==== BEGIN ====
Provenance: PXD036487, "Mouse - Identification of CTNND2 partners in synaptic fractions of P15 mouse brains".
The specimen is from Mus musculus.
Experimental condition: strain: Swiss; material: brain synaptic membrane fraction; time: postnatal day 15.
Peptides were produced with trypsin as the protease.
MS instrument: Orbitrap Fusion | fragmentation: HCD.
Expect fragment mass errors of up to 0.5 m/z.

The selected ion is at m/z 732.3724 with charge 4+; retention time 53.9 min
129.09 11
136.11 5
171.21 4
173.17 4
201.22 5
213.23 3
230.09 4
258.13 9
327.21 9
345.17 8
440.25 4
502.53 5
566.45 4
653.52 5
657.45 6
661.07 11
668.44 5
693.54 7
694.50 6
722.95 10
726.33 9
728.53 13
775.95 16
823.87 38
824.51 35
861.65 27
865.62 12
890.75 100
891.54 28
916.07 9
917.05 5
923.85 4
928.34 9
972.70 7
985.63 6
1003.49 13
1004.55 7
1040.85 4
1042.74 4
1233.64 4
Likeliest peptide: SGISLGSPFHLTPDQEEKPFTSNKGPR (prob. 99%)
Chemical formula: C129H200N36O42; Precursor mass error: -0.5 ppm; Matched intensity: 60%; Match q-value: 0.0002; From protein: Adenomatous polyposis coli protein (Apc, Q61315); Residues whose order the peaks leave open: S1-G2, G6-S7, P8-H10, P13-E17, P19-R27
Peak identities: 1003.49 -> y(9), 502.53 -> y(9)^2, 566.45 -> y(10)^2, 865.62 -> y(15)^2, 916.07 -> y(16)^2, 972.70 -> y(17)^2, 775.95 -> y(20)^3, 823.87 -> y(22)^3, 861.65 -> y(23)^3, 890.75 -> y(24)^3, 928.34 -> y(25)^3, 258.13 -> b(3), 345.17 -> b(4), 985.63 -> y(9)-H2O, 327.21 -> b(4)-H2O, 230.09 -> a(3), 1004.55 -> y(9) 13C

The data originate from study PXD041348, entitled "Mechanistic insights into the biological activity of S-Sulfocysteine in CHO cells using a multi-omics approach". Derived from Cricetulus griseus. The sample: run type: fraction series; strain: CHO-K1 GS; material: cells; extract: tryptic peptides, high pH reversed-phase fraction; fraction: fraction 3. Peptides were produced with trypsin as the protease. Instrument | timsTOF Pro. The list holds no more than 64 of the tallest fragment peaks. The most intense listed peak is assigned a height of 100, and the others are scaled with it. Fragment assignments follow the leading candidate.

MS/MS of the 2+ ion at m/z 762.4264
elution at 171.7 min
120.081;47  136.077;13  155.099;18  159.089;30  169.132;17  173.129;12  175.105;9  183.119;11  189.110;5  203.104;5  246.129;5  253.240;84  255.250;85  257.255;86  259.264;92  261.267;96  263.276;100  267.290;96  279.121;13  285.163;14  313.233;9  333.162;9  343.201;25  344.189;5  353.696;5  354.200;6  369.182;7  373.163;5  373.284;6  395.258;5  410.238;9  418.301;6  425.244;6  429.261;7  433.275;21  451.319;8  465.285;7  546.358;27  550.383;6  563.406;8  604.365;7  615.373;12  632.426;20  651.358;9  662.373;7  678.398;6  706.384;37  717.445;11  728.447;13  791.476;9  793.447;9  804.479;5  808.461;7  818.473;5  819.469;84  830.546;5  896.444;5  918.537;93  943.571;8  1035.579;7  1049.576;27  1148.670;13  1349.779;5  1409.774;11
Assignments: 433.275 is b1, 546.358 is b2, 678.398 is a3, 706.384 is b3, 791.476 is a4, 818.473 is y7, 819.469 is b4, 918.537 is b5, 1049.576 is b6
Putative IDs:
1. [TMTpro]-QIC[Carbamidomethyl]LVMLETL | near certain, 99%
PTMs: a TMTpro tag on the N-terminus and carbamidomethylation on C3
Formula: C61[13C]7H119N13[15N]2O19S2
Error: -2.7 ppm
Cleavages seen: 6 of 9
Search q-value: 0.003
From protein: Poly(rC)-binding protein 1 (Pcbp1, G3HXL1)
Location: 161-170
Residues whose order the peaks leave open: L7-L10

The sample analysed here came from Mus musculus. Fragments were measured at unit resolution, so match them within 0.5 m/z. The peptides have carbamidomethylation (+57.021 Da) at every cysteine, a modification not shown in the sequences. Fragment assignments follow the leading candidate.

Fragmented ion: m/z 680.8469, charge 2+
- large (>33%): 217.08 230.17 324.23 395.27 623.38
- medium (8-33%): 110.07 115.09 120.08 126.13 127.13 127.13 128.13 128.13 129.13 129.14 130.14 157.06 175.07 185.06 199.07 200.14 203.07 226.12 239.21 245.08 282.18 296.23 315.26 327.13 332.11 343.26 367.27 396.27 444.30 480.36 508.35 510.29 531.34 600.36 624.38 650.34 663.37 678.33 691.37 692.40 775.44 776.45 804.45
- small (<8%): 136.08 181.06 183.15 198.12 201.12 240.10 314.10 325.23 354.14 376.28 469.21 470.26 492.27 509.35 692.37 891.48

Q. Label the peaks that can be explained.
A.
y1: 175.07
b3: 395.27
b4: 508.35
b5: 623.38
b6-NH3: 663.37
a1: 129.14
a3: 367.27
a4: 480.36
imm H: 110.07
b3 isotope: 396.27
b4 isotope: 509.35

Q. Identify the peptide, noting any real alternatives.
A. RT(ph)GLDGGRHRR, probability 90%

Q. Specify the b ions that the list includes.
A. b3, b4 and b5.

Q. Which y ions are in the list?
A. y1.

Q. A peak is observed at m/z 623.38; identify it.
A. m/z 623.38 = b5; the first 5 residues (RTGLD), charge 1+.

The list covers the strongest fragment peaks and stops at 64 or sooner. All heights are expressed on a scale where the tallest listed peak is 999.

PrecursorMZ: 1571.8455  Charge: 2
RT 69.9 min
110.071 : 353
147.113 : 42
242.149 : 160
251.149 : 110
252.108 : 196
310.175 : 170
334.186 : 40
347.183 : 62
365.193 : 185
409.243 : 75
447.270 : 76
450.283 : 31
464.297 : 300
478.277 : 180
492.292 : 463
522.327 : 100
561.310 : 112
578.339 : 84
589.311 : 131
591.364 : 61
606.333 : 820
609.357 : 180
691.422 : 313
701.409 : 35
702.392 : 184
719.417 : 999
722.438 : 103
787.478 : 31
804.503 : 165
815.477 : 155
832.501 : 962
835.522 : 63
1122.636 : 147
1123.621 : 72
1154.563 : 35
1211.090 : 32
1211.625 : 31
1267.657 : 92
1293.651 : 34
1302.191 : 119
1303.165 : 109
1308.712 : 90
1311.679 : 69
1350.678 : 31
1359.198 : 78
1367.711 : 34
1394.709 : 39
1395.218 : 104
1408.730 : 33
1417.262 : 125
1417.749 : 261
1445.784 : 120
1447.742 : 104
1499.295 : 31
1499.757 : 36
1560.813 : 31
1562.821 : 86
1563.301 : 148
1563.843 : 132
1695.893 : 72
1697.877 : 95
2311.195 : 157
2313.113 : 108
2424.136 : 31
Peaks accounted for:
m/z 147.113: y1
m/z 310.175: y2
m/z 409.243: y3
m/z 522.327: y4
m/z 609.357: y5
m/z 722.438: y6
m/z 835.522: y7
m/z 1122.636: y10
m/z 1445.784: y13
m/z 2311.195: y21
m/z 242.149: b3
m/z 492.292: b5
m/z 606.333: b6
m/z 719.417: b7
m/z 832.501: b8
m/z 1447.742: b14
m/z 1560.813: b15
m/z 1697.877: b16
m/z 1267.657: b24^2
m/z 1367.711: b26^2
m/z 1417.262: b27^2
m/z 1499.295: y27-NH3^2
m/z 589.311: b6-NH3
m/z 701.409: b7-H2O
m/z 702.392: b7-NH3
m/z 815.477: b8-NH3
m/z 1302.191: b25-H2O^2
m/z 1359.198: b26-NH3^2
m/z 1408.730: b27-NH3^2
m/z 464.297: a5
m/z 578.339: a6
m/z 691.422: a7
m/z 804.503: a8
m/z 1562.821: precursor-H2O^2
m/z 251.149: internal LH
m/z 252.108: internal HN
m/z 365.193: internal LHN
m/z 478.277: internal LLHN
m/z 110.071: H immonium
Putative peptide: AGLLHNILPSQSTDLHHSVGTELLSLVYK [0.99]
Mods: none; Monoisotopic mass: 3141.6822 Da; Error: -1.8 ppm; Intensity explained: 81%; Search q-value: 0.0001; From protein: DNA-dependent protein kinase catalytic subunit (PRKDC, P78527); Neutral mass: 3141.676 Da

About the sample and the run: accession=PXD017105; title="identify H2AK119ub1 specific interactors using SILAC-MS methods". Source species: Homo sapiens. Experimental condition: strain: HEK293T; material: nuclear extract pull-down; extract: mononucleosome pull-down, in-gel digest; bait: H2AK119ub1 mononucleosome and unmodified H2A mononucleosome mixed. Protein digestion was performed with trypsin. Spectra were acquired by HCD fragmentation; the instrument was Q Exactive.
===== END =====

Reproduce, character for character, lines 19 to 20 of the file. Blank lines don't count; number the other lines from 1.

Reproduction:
502.53 5
566.45 4